High Court greenlights Netanyahu’s unity government

The High Court ruling of last night enables Prime Minister Benjamin Netanyahu and Blue and White leader Benny Gantz to go ahead with their deal and establish a unity government.

al-monitor A panel of judges of the Israeli Supreme Court wear face masks as they address a discussion on a petition asking whether Israeli Prime Minister Benjamin Netanyahu can form a government legally and publicly when indictments are filed against him on a charges of fraud, bribery and breach of trust, at the Israeli Supreme Court, Jerusalem, May 4, 2020. Photo by Abir Sultan/Pool via REUTERS.

May 7, 2020

In a unanimous and unambiguous ruling delivered in the late evening hours of May 6, an expanded panel of 11 Israeli Supreme Court justices green lighted the power-sharing agreement between Prime Minister Benjamin Netanyahu and Blue and White leader Benny Gantz. The ruling paves the way for the May 13 swearing-in of Israel’s 35th government, ending months of interim governments and setting aside prospects of a fourth round of elections.

With the High Court ruling published, the Knesset adopted on the morning of May 7 amendments to quasi-constitutional basic laws, thus enabling Likud and Blue and White to proceed with the unity deal signed on April 20. Netanyahu is expected to present today to President Reuven Rivlin a Knesset majority backing him for the mission of composing the new government.

The power of the ruling lies in its unanimity. Following two days of lengthy deliberations, the panel, led by Chief Justice Esther Hayut, rejected all the petitions filed against Netanyahu’s eligibility to form a government in light of his indictment on charges of corruption and against his rotation deal with Gantz. While the judges voiced reservations about the public and moral implications of a government led by an indicted politician, they stopped short of intervening and adhered to the letter of the law that does not disqualify Netanyahu for the position.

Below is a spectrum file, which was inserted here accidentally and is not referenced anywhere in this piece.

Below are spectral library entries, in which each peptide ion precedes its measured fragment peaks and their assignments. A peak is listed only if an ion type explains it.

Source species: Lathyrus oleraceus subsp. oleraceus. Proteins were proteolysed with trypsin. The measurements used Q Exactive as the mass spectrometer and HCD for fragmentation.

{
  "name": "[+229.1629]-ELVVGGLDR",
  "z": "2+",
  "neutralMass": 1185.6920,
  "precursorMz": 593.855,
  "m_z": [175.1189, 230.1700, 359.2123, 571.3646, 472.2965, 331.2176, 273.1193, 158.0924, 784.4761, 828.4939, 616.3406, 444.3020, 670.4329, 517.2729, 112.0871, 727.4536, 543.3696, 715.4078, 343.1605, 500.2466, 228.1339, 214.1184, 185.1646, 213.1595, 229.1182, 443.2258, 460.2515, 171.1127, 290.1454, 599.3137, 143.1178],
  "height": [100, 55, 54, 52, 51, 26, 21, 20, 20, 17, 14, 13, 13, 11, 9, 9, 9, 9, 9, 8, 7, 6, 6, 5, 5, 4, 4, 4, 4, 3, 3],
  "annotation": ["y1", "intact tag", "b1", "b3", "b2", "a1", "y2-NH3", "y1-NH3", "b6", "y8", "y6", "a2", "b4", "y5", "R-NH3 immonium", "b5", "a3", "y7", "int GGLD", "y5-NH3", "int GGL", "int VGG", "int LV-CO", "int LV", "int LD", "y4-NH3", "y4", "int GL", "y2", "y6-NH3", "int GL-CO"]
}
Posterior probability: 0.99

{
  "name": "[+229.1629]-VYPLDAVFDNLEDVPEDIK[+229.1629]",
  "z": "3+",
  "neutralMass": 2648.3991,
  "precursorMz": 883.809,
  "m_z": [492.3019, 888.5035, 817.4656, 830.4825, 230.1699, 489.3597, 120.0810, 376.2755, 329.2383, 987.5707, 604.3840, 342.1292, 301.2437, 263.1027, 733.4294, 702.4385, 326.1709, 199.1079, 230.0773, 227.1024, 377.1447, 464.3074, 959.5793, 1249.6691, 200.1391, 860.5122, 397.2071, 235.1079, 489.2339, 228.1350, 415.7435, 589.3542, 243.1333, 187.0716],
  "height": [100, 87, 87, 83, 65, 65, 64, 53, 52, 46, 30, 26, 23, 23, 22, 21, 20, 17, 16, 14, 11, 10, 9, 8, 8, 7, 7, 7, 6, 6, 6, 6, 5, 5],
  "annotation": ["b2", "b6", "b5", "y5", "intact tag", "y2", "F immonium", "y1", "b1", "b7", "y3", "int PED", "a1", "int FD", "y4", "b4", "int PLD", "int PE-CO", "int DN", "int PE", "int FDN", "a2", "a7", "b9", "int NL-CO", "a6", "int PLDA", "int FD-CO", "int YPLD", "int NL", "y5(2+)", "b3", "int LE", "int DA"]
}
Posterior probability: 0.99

The ruling brings to an end the political-legal drama that played out this week in two Jerusalem arenas: the Supreme Court and the nearby Knesset building, with its plenum and committees. While the justices were hearing the petitioners’ arguments, lawmakers conducted a blitz of legislation to anchor the coalition agreement between Netanyahu’s Likud and Gantz’s Blue and White party, which entails unprecedented amendments of basic laws anchoring the authority of the government and Knesset.

The court left open the possibility that it may intervene down the line on the issue of Netanyahu’s term as “alternate” prime minister, a newly minted title designed to cement the arrangement between Gantz and Netanyahu. However, the two will undoubtedly be able to overcome that obstacle by additional legislation when the time comes for them to switch seats 18 months from now.

Netanyahu and Gantz are the two biggest winners of the ruling. Against all the odds, Netanyahu has not only managed to survive three rounds of elections in the past year and to dismantle Blue and White, the only party to seriously challenge his rule in over a decade, he has received a seal of approval from the nation’s top court to remain in power despite his indictment for bribery. Equally impressive was his feat in obtaining the support of his rivals, chief among them Gantz, who for the past year and up until weeks ago had been calling him a corrupt dictator — Gantz even referred to him as an "Israeli Erdogan" — and vowing never to join a government under his leadership.

With the virtuosity of a master, Netanyahu played out a fascinating poker game in recent weeks, constantly upping the ante. With polls strongly in his favor, his evident success in curbing the spread of the coronavirus pandemic and in breaking up Blue and White, he could have gambled on new elections. Experienced politicians, such as Yisrael Beitenu chief Avigdor Liberman, considered an expert on Netanyahu’s inner workings, warned Gantz that Netanyahu was setting him up for a fall and looking for suitable accuses to wriggle out of their deal.